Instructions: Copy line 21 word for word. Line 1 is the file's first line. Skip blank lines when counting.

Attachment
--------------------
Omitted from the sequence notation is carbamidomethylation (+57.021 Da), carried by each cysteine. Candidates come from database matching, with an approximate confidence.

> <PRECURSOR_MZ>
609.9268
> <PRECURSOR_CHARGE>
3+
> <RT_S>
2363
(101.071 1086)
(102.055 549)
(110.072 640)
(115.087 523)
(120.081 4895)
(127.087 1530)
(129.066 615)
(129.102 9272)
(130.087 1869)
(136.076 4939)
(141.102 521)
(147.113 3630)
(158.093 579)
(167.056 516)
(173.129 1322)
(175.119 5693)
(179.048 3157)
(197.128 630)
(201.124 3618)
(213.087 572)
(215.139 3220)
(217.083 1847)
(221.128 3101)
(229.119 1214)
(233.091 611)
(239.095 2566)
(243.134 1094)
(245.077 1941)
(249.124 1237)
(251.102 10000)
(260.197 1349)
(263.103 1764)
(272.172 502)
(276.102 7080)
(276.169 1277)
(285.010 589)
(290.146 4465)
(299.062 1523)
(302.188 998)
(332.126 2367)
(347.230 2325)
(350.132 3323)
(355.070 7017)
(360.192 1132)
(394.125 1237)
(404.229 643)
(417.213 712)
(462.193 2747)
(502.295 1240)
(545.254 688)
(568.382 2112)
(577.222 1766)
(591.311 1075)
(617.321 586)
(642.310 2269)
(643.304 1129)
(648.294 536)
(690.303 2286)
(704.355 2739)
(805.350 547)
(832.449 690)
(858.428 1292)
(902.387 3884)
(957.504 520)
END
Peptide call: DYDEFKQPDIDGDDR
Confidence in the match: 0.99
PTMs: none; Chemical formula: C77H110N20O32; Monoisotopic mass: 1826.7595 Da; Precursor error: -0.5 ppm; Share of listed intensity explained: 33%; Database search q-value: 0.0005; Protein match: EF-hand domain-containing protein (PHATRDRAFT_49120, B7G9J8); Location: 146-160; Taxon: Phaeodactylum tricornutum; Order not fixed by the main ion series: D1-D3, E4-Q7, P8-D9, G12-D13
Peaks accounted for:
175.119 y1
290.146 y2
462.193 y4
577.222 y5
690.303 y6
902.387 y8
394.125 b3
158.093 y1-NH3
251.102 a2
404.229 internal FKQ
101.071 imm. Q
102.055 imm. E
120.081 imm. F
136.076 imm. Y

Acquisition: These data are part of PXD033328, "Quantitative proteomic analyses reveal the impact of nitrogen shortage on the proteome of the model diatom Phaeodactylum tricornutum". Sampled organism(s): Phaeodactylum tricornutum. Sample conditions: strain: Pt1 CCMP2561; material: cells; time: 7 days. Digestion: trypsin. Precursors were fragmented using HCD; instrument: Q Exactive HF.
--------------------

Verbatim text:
(167.056 516)